Pagina-afbeeldingen
PDF
ePub

apt scholar, and had picked up that and handsome furniture. She says she much Scotch already)“ I think you lets lodgings for company's sake, being have got your birth-day stockings on !" a lone woman, but that's all my eye. “ An you bae gotten your ball stays," Howeyer, she is an uncommonly worreplied she, alluding to my Cumberland thy, good sort of person. corset. Oh! Oh!” thought I ; “ quiz “ At table, I expected to show off, zing, which I had made the order of for the party coosisted of two ministers the day, wont do here ;" so I changed (as they call the parsons) and two young iny tone.

students, one of physic and the other of “I now came to the baggis. Ge- law; but I could scarcely get in a word mini ! what a horror! It looked like a edgeways. I began to flash a little boiled bagpipe ; and when I stuck my about the state of Europe, when the elkoise in ii, out gushed such a flood of der minister, who might bave been a abomination, that I was almost suffo- minister of state forbis knowledge, cated. I dispensed with master haggis ; opened upon me, until I was quite but when I came to taste the whiskey, dumb-founded. He had history ai bis it took me so powerfully by the throat, finger's ends, and he knew more about that I thought it would have suffocated the continent than I did about the me again. I can compare it to nothing counting-bouse, altho' a very uocouth but blue blazes, aod gunpowder, fire shabby looking chap. The younger and smoke ;

:- I now drank a bottle of parson, too, would quote you all the Bell's alenectar aod ambrosia ! fin- British poets, and authors, with a faciliished my wine, and ordering my horse, ty that astonished me, but all in a broad paid a very moderate bill, and prepared accent, which proved that he had never for my departure.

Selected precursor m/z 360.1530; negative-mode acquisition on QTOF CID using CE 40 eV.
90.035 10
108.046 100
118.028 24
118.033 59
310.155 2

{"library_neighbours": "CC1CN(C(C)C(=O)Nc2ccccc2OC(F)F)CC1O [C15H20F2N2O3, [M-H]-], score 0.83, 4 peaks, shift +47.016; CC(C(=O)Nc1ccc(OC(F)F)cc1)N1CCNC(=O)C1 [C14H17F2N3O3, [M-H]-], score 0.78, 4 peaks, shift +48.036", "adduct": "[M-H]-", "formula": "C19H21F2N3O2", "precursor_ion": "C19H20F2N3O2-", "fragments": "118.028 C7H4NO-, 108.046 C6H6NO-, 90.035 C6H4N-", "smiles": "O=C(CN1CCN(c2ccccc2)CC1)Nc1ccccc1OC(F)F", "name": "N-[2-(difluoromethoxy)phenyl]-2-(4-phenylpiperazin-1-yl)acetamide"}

crossed the borders. The law fellow Well, said I to myself, first impres- seemed to want to talk nothing bat sions are strong. I am now but a few Greek and Latin, mathematics, arts, and miles in Scotland, and I find civil treat. sciences ; but the medical gentleman, ment, moderate charges, good wine, an Irishman, was as gay and flighty as and pretty girls : a man may do well you could wish, and seeing how faberenough here. I took a private lodging gasted I was, he took me under his at Edinburgh, and made myself com- wing to shew me life. We finished fortable. I lodge and board in the new the evening together, and with this I town, which beats Bath hollow, at a will finish my letter. Edinburgh is a widow M'Clarty's. I took her at first rare place for learning, as you shall bear for a poor distressed woman; but she another time. In the mean wbile I rehas a fine sideboard of plate, engraved main, with the arms of the M'Clarty family,

“ Dear John, yours very truly. as proudly as if she were a duchess ;

“ PETER PRIG.” table linen enough to set up a draper's * P. S. The lace takes finely ; vouz shop, and the most splendid Bible Iev. m'entendez, as we say in French. Pray er saw in my life, which she is always take care of my bull-bitch, and pay op quoting; besides a very decent library, my subscription to the club."

From Baldwin's London Magazine.

CURIOUS HISTORY OF A SOLDIER'S DAUGHTER.

ence.

Sir,-A few years back, Mrs. Charlotte Smith pub that scarcely any circumstance pourtrayed by the